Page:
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Metabolism. 1988 Jan;37(1):15-21.

Quantification of the relative impairment in actions of insulin on hepatic glucose production and peripheral glucose uptake in non-insulin-dependent diabetes mellitus.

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Department of Medicine, Vanderbilt School of Medicine, Nashville, TN.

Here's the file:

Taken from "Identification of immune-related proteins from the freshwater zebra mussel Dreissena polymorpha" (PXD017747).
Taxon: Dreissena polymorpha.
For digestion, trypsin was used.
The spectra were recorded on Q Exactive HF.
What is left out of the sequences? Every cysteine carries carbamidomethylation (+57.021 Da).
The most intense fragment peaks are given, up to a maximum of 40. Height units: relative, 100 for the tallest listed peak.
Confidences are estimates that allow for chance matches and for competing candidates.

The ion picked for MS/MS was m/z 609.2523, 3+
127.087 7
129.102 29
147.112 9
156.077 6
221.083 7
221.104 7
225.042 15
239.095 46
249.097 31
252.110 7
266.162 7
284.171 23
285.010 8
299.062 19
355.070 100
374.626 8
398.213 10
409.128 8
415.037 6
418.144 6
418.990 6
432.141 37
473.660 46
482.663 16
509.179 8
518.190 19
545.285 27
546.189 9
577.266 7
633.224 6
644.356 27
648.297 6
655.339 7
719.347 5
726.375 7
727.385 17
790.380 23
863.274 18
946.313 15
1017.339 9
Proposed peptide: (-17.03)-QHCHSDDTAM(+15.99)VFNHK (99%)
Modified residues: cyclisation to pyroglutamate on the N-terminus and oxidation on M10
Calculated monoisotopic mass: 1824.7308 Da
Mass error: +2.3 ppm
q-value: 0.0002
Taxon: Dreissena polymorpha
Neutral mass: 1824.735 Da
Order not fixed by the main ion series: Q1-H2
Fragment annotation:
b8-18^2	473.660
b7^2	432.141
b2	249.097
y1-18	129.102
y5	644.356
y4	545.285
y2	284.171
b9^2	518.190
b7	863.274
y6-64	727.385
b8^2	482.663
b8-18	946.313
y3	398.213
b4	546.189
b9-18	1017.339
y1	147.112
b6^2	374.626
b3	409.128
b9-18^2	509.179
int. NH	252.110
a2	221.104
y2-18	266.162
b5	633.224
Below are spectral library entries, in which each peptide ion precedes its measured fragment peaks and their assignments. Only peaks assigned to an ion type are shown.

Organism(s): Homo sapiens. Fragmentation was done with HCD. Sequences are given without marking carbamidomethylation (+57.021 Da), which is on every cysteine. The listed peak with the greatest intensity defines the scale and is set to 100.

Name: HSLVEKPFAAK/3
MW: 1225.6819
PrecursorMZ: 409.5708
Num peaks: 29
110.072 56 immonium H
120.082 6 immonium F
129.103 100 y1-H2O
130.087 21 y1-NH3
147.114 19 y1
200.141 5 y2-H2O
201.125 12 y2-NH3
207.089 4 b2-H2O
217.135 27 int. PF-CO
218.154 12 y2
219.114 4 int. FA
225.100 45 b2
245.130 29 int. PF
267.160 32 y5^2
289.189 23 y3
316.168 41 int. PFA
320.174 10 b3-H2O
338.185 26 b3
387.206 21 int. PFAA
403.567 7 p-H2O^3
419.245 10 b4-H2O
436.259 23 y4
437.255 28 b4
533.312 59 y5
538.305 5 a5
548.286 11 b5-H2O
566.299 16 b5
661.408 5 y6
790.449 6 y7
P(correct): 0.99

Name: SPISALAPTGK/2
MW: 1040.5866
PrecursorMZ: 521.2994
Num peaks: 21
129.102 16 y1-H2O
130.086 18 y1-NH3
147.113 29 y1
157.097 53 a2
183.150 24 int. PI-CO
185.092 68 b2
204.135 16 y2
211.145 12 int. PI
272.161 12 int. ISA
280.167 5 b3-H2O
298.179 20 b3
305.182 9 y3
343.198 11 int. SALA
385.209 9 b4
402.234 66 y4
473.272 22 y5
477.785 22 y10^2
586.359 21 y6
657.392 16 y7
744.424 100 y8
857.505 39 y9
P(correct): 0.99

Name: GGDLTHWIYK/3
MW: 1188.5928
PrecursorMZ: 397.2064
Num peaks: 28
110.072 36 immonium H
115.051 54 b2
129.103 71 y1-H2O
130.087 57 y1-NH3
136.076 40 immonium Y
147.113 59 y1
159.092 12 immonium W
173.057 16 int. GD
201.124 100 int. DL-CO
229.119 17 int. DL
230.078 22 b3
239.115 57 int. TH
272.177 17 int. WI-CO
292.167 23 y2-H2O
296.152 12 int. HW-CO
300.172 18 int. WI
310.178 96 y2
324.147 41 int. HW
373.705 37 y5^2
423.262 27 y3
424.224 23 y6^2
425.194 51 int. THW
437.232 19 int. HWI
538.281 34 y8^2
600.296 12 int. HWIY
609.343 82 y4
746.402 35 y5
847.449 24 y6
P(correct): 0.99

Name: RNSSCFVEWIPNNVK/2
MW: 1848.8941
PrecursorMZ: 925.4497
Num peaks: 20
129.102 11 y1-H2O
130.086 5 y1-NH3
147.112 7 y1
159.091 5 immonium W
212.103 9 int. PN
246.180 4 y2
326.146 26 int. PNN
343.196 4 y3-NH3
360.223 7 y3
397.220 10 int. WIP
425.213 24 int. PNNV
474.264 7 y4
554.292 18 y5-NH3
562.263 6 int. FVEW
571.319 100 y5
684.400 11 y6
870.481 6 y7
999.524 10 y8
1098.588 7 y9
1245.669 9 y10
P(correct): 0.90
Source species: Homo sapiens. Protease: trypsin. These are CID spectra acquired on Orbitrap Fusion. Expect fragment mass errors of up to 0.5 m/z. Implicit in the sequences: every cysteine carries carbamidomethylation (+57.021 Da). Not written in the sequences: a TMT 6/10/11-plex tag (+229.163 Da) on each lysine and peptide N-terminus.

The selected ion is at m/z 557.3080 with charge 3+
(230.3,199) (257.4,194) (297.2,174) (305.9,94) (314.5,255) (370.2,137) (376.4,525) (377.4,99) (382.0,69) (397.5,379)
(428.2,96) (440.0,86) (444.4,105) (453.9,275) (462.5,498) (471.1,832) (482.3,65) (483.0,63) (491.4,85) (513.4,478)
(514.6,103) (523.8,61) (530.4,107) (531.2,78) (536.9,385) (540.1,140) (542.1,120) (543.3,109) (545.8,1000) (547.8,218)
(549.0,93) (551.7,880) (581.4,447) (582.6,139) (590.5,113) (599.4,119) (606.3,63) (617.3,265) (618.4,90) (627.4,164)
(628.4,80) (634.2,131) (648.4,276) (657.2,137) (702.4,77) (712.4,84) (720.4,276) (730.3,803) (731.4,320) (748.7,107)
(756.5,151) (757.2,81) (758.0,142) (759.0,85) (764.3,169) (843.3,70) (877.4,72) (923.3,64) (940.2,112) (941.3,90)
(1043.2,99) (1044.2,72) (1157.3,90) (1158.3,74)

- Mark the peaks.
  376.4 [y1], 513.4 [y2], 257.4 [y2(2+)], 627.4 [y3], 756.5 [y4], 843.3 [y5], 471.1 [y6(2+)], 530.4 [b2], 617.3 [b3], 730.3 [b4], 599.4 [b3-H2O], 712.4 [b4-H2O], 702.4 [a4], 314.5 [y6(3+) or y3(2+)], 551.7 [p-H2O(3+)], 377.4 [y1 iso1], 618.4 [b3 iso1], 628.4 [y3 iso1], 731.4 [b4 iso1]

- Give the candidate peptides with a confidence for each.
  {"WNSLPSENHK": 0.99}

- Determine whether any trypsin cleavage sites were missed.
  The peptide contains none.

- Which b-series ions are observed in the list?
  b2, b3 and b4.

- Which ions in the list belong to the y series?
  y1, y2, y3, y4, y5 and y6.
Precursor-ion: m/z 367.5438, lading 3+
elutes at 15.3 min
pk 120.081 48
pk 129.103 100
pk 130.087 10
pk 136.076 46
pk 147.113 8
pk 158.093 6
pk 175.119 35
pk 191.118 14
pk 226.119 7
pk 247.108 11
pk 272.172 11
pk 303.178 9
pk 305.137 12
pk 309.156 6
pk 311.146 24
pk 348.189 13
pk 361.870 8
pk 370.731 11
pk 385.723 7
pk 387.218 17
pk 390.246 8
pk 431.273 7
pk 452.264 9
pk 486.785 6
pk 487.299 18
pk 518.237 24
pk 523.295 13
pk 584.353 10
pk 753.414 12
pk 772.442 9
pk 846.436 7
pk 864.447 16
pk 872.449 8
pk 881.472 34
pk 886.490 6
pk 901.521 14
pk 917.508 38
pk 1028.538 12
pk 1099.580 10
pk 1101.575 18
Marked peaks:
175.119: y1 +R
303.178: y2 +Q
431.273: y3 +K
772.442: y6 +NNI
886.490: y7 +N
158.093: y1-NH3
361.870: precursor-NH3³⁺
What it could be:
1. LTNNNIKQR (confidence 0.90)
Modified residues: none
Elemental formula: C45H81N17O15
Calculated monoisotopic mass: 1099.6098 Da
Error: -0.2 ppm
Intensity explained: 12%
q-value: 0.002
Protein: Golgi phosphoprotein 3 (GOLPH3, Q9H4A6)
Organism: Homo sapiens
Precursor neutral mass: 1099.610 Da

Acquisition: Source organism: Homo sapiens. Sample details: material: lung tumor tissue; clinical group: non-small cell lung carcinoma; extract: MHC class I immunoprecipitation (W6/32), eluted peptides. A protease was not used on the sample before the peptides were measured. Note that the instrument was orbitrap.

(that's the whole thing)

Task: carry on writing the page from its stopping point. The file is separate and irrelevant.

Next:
In non-insulin-dependent diabetes mellitus (NIDDM), both liver and peripheral tissues are resistant to insulin, but the relative severity and contribution of these abnormalities to fasting hyperglycemia are poorly understood. We, therefore, determined the dose-response characteristics for insulin-mediated suppression of hepatic glucose production (GP) and stimulation of peripheral glucose uptake (GU) in 14 NIDDM subjects and 14 age- and weight-matched nondiabetic volunteers (NV) using the glucose clamp sequential insulin infusion technique along with isotopic estimation of glucose flux. Postabsorptive rates of both GP (94 +/- 7 v 72 +/- 2 mg/M2/min in NV, P less than .01) and GU (88 +/- 5 v 72 +/- 2 in NV, P less than .01) were significantly increased in NIDDM subjects. The ED50 (half-maximally effective plasma insulin concentration) in NIDDM subjects for suppression of GP (64 +/- 14 microU/mL) and stimulation of GU (118 +/- 20 microU/mL were both increased more than twofold above normal (26 +/- 2 and 58 +/- 5 microU/mL, respectively, both P less than .01) and were significantly correlated with one another (r = .68, P less than .01). Although GP could be totally suppressed in the NIDDM subjects, their maximal GU was reduced 30% (287 +/- 20 v 372 +/- 15 mg/m2/min in NV, P less than .01). Nevertheless, at all physiologically relevant plasma insulin concentrations studied, there was comparable impairment in GP and GU responses. Moreover, fasting plasma glucose concentrations in NIDDM subjects were highly correlated with their increased basal rates of GP (r = .81, P less than .005) but not with their reduced GU.(ABSTRACT TRUNCATED AT 250 WORDS).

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